Open burning of garbage: health and environmental risks
Open Burning of Garbage Brochure (PDF, 329 KB)
What Is Open Burning?
Open burning refers to burning garbage in barrels, open pits, outdoor furnaces, woodstoves, or fireplaces. Open burning of garbage is much more harmful to your health and the environment than you may think.
Some people may say, "We've been burning garbage for ages, so what's the big deal now?"
We now understand that open burning of garbage -- even seemingly harmless materials like paper, cardboard, yard waste, and construction debris -- releases a hazardous mixture of cancer-causing compounds and other toxic substances when open-burned.
Open Burning Bylaws
Many Canadian communities have developed bylaws prohibiting open burning or restricting the types of materials that can be open-burned. To complement these bylaws, some communities are issuing burn permits and promoting safer alternatives. For example, when it comes to managing fallen leaves, communities are encouraging residents to either mulch them into the lawn with a mower or compost them in their backyards or through an organics collection program.
Up in Smoke
Open burning of garbage poses health risks to those exposed directly to the smoke. It especially affects people with sensitive respiratory systems, as well as children and the elderly.
In the short term, exposure to smoke can cause headaches, nausea, and rashes. Over time, it can increase the risk of developing heart disease. Some of the pollutants contained in the smoke from open burning of garbage can include:
- Carbon monoxide
- Nitrogen oxides
- Sulphur oxides
- Hydrochloric acid
Some of these pollutants can also end up in the ash that is left behind from open burning of garbage.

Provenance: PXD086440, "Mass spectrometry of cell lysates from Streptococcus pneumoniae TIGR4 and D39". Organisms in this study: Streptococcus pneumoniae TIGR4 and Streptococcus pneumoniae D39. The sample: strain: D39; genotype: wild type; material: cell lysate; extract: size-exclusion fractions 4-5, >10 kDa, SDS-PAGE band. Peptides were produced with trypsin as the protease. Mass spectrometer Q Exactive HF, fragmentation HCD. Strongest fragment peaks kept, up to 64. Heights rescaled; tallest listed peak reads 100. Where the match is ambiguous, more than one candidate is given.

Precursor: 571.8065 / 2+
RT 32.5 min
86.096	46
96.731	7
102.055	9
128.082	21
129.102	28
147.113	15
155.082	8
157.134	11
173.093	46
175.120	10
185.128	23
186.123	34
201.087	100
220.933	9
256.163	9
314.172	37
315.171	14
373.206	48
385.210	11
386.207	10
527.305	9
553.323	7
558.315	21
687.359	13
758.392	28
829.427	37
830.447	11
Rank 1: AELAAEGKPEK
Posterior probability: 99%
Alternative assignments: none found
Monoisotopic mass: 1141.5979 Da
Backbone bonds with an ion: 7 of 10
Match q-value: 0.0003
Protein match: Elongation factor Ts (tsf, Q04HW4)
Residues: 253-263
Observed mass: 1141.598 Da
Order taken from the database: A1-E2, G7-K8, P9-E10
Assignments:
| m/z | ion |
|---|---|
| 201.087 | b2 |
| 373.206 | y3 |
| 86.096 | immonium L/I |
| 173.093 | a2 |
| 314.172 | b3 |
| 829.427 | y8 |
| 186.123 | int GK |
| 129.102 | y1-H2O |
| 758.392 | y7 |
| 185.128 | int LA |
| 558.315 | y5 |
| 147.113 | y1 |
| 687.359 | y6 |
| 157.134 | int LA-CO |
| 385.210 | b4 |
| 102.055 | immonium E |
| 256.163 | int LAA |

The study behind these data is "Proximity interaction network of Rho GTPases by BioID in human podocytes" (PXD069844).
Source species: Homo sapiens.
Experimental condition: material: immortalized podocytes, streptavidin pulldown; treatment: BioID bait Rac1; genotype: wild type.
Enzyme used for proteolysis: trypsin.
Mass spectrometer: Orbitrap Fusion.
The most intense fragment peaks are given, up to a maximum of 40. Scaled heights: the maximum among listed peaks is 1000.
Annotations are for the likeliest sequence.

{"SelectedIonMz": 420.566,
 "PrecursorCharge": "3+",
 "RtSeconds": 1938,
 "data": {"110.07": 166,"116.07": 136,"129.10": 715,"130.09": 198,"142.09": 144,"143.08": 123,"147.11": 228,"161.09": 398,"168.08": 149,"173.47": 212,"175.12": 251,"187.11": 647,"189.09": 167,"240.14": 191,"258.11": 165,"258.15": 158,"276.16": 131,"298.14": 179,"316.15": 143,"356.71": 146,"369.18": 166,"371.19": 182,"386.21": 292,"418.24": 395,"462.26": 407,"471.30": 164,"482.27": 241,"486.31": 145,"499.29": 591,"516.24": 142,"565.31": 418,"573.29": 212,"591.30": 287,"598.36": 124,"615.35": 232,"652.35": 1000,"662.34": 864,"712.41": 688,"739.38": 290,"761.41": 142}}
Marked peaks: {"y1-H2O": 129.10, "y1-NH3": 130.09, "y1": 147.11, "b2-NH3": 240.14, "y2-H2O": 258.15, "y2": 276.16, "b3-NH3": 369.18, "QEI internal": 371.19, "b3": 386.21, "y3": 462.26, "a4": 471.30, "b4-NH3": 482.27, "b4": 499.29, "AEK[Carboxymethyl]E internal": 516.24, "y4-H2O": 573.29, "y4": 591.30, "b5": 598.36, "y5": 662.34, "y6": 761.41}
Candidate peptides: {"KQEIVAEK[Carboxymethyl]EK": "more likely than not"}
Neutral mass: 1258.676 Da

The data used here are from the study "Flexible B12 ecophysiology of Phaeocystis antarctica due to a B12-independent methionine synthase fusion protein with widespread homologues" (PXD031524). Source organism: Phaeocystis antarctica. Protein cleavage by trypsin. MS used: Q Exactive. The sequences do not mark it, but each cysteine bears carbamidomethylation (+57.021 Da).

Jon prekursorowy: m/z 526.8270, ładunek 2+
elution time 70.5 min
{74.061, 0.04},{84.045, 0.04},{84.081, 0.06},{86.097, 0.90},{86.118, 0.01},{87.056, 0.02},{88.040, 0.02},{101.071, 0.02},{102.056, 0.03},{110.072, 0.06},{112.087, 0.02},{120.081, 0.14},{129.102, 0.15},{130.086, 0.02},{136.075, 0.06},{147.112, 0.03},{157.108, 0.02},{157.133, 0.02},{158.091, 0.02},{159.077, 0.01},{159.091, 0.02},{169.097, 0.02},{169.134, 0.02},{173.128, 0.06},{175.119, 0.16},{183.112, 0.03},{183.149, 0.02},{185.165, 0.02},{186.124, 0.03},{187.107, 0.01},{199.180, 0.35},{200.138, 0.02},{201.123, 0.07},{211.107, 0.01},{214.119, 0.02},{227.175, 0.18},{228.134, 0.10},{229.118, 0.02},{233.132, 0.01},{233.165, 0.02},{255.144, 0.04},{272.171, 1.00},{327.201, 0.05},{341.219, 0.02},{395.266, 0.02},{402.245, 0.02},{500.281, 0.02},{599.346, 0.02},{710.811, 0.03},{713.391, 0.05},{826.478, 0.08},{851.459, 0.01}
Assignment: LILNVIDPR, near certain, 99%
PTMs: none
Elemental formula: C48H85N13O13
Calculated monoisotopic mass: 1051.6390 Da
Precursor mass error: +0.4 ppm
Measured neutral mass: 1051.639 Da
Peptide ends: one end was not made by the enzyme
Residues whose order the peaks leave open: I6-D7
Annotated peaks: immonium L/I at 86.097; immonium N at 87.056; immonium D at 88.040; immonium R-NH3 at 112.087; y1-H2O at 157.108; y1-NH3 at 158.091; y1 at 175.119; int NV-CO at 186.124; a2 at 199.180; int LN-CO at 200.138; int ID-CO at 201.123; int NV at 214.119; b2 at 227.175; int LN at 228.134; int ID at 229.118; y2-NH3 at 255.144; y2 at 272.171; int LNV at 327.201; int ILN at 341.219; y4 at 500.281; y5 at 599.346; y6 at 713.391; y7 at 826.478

Dioxins, Furans, and Your Health
One of the greatest concerns with open burning of garbage is the health risks posed by the release of dioxins and furans into the environment. Exposure to dioxins and furans has been linked to:
- Certain types of cancers
- Liver problems
- Impairment of the immune system, the endocrine system, and reproductive functions
- Effects on the developing nervous system and other developmental events
In Canada, the open burning of garbage produces more dioxins and furans than all industrial activities combined.
Dioxins, Furans, and Your Environment
Since open burning of garbage is more common in rural and agricultural areas, there is particular concern for high levels of dioxins and furans settling on crops, in our streams, and in our lakes. Dioxins and furans produced by the open burning of garbage are deposited on plants, which are eaten by animals. The dioxins and furans are absorbed by these animals and stay in the food chain until they ultimately end up in our meat and dairy products. In fact, over 90 percent of our intake of dioxins and furans is from our diet.
Following the 3Rs (Reduce, Reuse, Recycle) principle and disposing of your garbage in a safer way will help you protect your health and the environment.
Reduce: Avoid disposable items. Buy products in bulk instead of individually wrapped or single-serving sizes. Buy durable products and products that can be recharged, repaired, or refilled.
Reuse: Donate items you no longer need such as clothing, furniture, books, magazines, and toys to relatives, friends, or charities. Mend and repair rather than discard or replace.
Recycle: Separate the recyclable items from your garbage and prepare them for collection or for drop-off at a local recycling depot.
Compost: Install a backyard compost bin for composting your kitchen and yard waste or, if available, participate in your community's organics collection program.
Dispose: Put your garbage out for collection or bring it to your local landfill.
To find out more about reuse, recycling, composting, and disposal opportunities in your area, please contact your local waste management department.
Canadian Lung Association:
Heating methods and open burning
Health Canada: The Health Effects of Dioxins and Furans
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